Mordashov Steels Severstal for the Auto Industry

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After Alexei Mordashov appeared among the Russian industrialists assembled for last summer's high-profile meeting with President Vladimir Putin, Mordashov began to get something of a reputation as an oligarch himself.

The head of leading steel producer Severstal reacts rather nervously to this description. He prefers not to be linked to politics but to be known as a manager. He also doesn't like "aggressive takeovers," favoring "amicable purchases" instead.

According to the Severstal press service, the company acquired shares in the Ulyanovsk Automobile Factory, or UAZ, on the open market — but only after representatives of the combine had met with the factory's management, other sources say.

Q:
Why did Severstal come to the Ulyanovsk Automobile Factory?
A:
In my opinion UAZ is the most promising car plant in the country. Other factories operate in places where competition is much higher. UAZ has extremely high export potential, and exporting cars to the Third World could be a very promising business. We are counting on production doubling or tripling at UAZ, which will clearly lead to an increase in its cost and prices, but will also result in increased tax proceeds for the budget. We will work on improving the construction of our off-road vehicles. On the other hand, I think it is pointless to have a high-quality UAZ automobile at the price of a Toyota. Off-road vehicles should be reliable and inexpensive.

Q:
Why are metals concerns starting to take an interest in the automobile industry? You aren?t buying GAZ [Gorky Automobile Factory] are you?
A:
Not us. As far as investments in the automobile industry are concerned, this is natural. We need points of leverage, which should include the car industry. At the end of the day, one has to diversify. Steel is a useful product of course, but no one is making any discoveries in this sector anymore. Consumption is falling, and steel has turned into rather a simple product with quite high-added cost. The market is overloaded, and no one is making any money on it anymore. There are few people who can come up with anything new. The steel production process is a cyclical one. We have good years — we have bad ones. These were good years — we have been paying a lot in taxes.
Our profits have increased 2 1/2 times this year. There has really been a positive state of affairs on the steel market. But lean times always follow the fat.

Q:
Metals ventures are not buying only into car factories. The Seversky and Volzhsky pipe factories have been bought up, as has the factory in Taganrog. What kind of tendency is this? Aren?t you buying anything?
A:
We have our own pipe project. Naturally, we are working with pipe factories, but hostile takeovers aren?t our style. The most important thing for us is not to simply buy something, but rather to do business. In the pipe business, and particularly in connection with metallurgy, you have high profits and high-added costs. Of course, we are interested in pipe factories. But most of all, we are interested in cooperation ? not hostile takeovers ? but cooperation.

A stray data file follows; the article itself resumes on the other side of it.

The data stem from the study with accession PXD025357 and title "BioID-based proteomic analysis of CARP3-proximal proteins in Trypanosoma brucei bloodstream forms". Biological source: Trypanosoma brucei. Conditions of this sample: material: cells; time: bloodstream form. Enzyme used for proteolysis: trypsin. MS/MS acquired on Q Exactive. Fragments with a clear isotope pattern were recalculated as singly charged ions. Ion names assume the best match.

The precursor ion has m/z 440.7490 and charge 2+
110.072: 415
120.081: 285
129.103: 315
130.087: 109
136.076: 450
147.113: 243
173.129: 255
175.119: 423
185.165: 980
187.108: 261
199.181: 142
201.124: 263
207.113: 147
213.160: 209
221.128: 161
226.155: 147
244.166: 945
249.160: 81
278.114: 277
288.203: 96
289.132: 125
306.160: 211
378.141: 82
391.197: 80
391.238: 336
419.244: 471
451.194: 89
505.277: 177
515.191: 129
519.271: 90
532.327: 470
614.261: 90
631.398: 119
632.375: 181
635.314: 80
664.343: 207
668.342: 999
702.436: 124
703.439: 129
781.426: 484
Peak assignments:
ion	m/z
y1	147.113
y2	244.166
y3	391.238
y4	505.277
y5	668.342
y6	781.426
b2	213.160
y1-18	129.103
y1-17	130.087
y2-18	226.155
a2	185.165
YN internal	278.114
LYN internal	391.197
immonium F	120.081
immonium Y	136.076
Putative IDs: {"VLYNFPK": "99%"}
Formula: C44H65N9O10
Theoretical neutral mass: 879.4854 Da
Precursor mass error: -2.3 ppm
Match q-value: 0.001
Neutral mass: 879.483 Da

Q:
But all the same it would be interesting to know what you think about these tendencies. The press reported that you bought a controlling stake in the Kolomensky Diesel Locomotive Repair factory. What do you gain from controlling this factory?
A:
Diesel locomotive repair is a very promising field with significant possibilities for export. Generally, Russian heavy industry and automobile construction has huge potential. Firstly, the Kolomensky factory is a major buyer of metal products, and we, naturally, are interested in the sale and processing of metals, first and foremost in Russia. The city of Kolomna with its population of several thousand is dependent on the factory. Secondly, the factory can be used for other types of activity other than its principal designation [the repair of mobile train parts] such as the production of mini-power plants that run on diesel, even mobile ones. Many people are interested in this. It is what we call the small energy sphere.

Q:
Apart from automobile and pipe factories, the metals enterprises are actively fighting for control over the coal mining associations. At Severstal, you are using coal-dust injection techniques. Won?t you have problems with a lack of coal? And if major enterprises move to using new technologies, won?t there be a surplus of coal on the market?
A:
It?s not our fault if demand for something falls. It?s a market. We have a contract for several blast furnaces where this coal-dust injection technology will be employed. All furnaces in Europe and America are fitted with this kind of equipment. The owners of [coal enterprises] must find alternative markets.
As far as the struggle for coal organizations is concerned, there is a deficit on the coking coal market. The struggle for raw materials is connected specifically with this. There is an idea for vertically integrating metals companies with coal mines, and this is more or less what?s happening on the market. Only metals enterprises, which in general are buyers of coal mining associations, must understand that as well as the enterprises, they are also acquiring social obligations.